The Cocker Spaniel is primarily a beloved companion dog breed, though he remains a capable bird dog at heart. Beautiful to look at (and labor-intensive to groom), the Cocker’s amenable, cheerful disposition also makes him a treat to have in the family. Never more pleased than when he’s pleasing you, he’s as happy to snuggle on the couch with his favorite adults as to romp in the yard with the kids.
Dog Breed Group:Sporting Dogs
Height:1 foot, 2 inches to 1 foot, 3 inches tall at the shoulder
Weight:24 to 28 pounds
Life Span:12 to 15 years
- Because Cockers are so popular, it is especially careful to research breeders and find one who is dedicated to improving the breed.
- The sensitive Cocker Spaniel can be a bit nervous, even when he’s from a good breeder and has been properly socialized. Don’t be surprised if your Cocker exhibits submissive urination (peeing when excited).
- Cockers can be barkers, so response to a “Quiet” command should always be part of this dog’s repertoire.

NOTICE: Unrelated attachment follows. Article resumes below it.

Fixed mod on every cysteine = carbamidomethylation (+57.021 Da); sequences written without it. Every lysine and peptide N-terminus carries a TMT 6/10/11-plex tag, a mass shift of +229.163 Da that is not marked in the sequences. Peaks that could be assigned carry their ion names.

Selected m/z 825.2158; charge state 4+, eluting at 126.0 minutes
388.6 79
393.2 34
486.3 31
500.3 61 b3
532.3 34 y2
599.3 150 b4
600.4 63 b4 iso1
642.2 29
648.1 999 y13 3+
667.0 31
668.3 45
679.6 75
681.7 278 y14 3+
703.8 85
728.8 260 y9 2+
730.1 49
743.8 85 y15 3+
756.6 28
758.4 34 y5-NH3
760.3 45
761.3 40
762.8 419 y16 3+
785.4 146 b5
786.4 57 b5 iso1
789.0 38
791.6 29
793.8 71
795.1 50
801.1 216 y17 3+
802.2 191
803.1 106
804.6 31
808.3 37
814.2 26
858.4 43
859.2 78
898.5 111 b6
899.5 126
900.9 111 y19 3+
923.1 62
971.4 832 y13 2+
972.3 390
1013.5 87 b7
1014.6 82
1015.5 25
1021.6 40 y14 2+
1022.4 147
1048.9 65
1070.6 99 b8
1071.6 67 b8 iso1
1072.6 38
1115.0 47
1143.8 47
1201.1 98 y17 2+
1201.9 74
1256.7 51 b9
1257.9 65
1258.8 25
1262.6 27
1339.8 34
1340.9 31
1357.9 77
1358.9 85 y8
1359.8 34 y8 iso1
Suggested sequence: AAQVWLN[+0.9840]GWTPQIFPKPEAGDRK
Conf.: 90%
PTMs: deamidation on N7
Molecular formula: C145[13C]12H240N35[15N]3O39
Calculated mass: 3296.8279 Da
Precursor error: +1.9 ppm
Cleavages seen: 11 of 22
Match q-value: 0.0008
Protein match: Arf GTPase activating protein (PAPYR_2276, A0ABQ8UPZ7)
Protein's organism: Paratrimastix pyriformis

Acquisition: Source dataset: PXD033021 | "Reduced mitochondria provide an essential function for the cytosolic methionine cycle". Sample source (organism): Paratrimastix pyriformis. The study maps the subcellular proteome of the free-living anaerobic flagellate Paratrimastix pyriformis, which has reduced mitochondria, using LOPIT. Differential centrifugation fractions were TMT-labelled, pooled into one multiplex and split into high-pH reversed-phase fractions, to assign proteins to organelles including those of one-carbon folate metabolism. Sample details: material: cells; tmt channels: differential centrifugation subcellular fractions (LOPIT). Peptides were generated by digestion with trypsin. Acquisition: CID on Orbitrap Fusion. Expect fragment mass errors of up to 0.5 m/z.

- The Cocker is eager to please and likes to be close to his family. But remember, he was bred to be a hunting dog. Don’t be surprised when he chases birds or other small animals when you’re out on a walk. Keep your Cocker on a leash whenever you aren’t in a fenced area.
- The Cocker has a “soft” personality. Harsh training methods will make him fearful, so be sure to use gentle, consistent training to get the best results.
- A Cocker Spaniel’s long ears are both a part of his beauty and a potential health problem. Be sure to check your Cocker’s ears every week for infections.
- Keeping the Cocker coat beautiful is expensive and a lot of work. Plan on paying a professional groomer and on brushing the coat every day.
- To get a healthy pet, never buy a puppy from a backyard breeder, puppy mill, or pet store. Find a reputable breeder who tests her breeding dogs for genetic health conditions and good temperaments.